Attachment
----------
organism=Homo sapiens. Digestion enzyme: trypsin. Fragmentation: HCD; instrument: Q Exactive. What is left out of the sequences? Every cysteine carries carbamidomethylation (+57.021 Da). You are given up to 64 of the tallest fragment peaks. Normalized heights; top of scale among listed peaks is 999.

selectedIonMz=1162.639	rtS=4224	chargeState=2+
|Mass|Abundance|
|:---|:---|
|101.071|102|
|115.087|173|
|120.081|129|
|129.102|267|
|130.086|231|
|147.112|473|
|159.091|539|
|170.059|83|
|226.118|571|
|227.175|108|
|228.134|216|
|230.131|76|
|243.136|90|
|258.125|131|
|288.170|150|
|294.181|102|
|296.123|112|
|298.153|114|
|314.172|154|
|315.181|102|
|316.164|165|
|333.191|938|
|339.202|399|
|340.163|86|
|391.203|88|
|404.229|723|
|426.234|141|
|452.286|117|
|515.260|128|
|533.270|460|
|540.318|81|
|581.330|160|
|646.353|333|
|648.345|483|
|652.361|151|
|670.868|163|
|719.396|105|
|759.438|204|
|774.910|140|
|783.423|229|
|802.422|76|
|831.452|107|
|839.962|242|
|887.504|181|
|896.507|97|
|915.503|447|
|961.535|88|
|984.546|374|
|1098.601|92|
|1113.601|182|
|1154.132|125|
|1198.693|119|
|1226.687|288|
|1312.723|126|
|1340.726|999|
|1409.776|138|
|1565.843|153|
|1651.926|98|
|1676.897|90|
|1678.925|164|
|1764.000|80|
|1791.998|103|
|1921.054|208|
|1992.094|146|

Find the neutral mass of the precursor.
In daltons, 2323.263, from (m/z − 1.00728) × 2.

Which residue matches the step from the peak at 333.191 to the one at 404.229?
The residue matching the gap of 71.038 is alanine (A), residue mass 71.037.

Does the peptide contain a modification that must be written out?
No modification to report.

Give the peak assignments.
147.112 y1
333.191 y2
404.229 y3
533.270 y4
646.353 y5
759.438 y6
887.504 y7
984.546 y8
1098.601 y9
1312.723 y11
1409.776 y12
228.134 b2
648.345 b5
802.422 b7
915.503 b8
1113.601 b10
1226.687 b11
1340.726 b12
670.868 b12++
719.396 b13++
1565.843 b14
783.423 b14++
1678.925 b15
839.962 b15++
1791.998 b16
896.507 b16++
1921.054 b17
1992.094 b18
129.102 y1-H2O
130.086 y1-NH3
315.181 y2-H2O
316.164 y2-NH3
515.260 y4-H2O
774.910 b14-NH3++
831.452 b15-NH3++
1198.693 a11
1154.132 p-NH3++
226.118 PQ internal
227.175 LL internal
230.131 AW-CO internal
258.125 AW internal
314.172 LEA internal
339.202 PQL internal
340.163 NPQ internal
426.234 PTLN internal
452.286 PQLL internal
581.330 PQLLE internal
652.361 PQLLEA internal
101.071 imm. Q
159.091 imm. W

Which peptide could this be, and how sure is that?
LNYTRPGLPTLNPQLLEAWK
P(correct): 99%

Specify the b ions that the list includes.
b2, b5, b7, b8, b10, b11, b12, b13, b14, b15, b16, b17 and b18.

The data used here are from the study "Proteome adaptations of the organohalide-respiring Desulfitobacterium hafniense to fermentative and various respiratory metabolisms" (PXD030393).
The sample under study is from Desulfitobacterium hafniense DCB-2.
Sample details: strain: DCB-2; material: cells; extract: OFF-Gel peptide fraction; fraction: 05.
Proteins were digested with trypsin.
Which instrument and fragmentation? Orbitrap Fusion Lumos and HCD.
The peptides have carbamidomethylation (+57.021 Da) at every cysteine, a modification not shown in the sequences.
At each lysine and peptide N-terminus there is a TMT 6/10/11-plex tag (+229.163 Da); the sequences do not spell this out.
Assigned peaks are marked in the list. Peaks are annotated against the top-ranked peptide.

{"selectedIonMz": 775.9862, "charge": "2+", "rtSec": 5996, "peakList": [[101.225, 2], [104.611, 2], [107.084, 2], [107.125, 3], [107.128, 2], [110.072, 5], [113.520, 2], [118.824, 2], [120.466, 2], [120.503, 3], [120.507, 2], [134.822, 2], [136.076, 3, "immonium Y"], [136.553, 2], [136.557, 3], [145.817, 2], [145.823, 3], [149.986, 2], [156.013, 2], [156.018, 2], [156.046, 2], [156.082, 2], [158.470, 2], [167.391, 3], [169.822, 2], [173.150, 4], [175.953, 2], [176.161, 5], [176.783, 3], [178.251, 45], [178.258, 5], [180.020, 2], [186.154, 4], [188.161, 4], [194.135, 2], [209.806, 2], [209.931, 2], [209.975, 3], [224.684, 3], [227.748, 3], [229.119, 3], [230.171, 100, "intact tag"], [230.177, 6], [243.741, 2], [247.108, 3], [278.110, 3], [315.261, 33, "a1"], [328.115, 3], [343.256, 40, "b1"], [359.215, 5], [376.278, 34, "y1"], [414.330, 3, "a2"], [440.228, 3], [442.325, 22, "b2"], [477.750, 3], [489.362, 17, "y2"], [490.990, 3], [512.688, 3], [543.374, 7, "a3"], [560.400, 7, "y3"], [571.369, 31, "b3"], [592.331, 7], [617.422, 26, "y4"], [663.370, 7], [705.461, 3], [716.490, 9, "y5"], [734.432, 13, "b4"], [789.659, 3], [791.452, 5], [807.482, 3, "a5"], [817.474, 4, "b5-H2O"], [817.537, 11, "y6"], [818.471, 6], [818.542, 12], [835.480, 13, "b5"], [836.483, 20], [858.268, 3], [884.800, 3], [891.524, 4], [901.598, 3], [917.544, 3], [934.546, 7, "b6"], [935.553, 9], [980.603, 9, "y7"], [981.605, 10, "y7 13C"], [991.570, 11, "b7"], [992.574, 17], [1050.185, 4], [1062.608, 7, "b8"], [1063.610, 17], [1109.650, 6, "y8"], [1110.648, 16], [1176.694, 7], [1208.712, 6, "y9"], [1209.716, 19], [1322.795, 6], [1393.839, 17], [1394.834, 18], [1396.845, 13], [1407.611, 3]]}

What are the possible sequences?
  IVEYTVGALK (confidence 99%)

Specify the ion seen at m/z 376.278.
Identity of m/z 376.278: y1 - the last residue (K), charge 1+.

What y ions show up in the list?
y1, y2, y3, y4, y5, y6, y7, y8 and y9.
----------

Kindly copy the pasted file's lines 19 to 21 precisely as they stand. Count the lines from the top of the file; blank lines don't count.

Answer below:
|288.170|150|
|294.181|102|
|296.123|112|